The Delayed Exchange

The Starker Deferred Exchange

A delayed exchange (also referred to as a deferred or "Starker" exchange, Starker v. U.S. 602 F.2d 1341) may be necessary when you have not yet determined your needs for replacement property and seek a delay in determining what property to accept in exchange; if you find a customer who wants your property but who has not yet acquired property to turn over to you in exchange; or when you find a property that you want, but have not yet found property the other person will be willing to accept in exchange.

Under the like-kind exchange rules (see Treas. Regs. §1.1031(k)-1(b)(e)), you can structure a deferred (non-simultaneous) exchange. You transfer your property to the other party but defer your receipt of replacement property. To qualify, the following time limits must be met:

  • The property you are to receive must be identified no later than the date 45 days after your property is transferred. Identification must be made in writing, and must clearly describe in appropriate detail the property to be transferred.
  • The actual transfer must occur no later than the earlier of:
    • the date 180 days after your property is transferred, or
    • the due date (including extensions) of your tax return for the year in which you gave up your property in the exchange.

It pays to be particularly careful with this second requirement. If you transfer your property in the exchange late in the year, you should not automatically assume that you have 180 days to receive the replacement property. If, for instance, you transfer your property on December 10th, and you don't get an extension for filing your tax return, you will have to receive the replacement property in exchange by April 15th, which is earlier than the date which is 180 days after December 10th. Of course, in this case, a filing extension will give you additional time. Note, however, that no extensions can be obtained on the 45- or 180-day periods themselves.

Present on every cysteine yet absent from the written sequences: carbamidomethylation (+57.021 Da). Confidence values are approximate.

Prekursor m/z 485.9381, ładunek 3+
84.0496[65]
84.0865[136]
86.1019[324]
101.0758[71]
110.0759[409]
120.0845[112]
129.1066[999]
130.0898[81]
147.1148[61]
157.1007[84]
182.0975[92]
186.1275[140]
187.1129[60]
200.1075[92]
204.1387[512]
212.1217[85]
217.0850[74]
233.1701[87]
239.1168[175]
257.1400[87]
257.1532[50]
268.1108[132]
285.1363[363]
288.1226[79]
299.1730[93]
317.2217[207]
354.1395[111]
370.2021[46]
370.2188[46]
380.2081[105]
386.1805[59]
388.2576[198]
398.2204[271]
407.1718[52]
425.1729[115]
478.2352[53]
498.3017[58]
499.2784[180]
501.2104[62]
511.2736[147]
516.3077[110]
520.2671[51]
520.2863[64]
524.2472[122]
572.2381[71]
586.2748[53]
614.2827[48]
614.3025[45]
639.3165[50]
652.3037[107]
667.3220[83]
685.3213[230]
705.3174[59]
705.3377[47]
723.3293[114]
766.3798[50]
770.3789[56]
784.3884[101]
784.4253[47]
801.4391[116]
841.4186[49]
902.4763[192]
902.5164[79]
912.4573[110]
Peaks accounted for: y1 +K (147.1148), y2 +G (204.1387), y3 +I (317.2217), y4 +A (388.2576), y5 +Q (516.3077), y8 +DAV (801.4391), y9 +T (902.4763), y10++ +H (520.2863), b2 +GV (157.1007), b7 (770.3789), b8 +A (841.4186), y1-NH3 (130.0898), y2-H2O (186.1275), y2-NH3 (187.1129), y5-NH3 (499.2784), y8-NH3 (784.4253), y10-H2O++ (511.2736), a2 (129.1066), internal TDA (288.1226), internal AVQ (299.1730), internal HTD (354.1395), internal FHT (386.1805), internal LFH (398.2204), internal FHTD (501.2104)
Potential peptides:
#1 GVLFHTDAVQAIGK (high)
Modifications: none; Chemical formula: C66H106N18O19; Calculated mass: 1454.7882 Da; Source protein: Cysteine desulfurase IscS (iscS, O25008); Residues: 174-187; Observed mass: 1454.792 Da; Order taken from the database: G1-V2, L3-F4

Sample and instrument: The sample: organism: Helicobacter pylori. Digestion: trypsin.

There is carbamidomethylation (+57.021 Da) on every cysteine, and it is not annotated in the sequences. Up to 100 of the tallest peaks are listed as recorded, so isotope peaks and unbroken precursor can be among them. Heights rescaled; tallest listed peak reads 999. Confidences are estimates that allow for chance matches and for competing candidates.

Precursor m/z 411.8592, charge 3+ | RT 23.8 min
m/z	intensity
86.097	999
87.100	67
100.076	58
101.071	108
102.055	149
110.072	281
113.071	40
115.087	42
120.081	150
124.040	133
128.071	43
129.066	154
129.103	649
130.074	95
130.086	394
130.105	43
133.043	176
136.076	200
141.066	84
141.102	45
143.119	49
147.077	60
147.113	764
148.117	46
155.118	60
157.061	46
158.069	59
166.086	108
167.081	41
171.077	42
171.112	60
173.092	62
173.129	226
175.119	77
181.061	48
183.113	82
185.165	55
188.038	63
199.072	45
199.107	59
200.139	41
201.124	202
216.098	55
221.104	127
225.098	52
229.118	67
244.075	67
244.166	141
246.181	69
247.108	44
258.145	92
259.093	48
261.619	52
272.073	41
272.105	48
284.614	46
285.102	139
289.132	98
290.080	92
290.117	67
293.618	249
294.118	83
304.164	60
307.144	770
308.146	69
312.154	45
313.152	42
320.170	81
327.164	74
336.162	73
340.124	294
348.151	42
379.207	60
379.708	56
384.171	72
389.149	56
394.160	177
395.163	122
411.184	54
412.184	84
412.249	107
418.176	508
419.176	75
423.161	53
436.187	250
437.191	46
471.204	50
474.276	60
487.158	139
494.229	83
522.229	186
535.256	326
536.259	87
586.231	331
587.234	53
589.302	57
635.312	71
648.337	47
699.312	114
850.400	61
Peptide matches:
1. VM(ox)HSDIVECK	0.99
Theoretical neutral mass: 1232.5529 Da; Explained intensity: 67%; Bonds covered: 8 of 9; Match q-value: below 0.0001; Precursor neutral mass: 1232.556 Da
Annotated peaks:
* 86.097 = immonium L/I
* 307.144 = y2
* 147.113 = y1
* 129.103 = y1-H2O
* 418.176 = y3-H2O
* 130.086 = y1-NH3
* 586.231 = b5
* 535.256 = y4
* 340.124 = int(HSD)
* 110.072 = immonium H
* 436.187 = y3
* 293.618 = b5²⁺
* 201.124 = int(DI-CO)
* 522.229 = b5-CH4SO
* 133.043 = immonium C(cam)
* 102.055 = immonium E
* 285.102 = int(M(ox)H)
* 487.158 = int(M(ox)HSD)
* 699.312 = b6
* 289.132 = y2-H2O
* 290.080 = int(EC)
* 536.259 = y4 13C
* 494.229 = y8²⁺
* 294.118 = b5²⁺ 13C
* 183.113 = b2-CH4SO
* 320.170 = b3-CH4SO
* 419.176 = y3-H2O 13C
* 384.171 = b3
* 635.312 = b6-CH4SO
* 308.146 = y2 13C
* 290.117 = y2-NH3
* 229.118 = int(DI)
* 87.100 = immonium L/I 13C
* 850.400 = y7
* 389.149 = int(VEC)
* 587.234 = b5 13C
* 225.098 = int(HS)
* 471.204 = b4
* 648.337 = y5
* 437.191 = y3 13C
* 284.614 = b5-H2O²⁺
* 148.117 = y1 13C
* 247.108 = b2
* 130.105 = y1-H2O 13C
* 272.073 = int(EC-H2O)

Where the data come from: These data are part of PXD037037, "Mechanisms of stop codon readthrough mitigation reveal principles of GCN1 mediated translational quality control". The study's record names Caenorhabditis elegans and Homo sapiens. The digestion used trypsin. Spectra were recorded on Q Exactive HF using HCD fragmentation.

Alternative Arrangements

If the time limits outlined above are too restrictive in your case, we may be able to work out alternative arrangements which effectively give the exchanging party more time to come up with the replacement property. These arrangements can involve:

  • leasing your property to the other party for a period of time, rather than transferring it outright;
  • granting an option to buy your property to the other party, which could be exercised when the replacement property becomes available; or
  • transferring your property to an independent trust or escrow arrangement to be held until the exchange can be made.

Qualified Exchange Accommodation Arrangement

A final possibility is a special transaction that the IRS recognizes, called a qualified exchange accommodation arrangement. If you follow to the letter the rules the IRS has set out, you can arrange to have the property you want to acquire transferred to an accommodation party until the property you will relinquish has been identified. The transaction reverses the timing rule mentioned above by requiring you to identify the property you intend to exchange, rather than the property you plan to receive in the exchange, within 45 days of the date that the replacement property is transferred to the accommodation party. Please note, this special transaction must be accomplished in exactly the way IRS requires in order for you to qualify for the favorable tax treatment.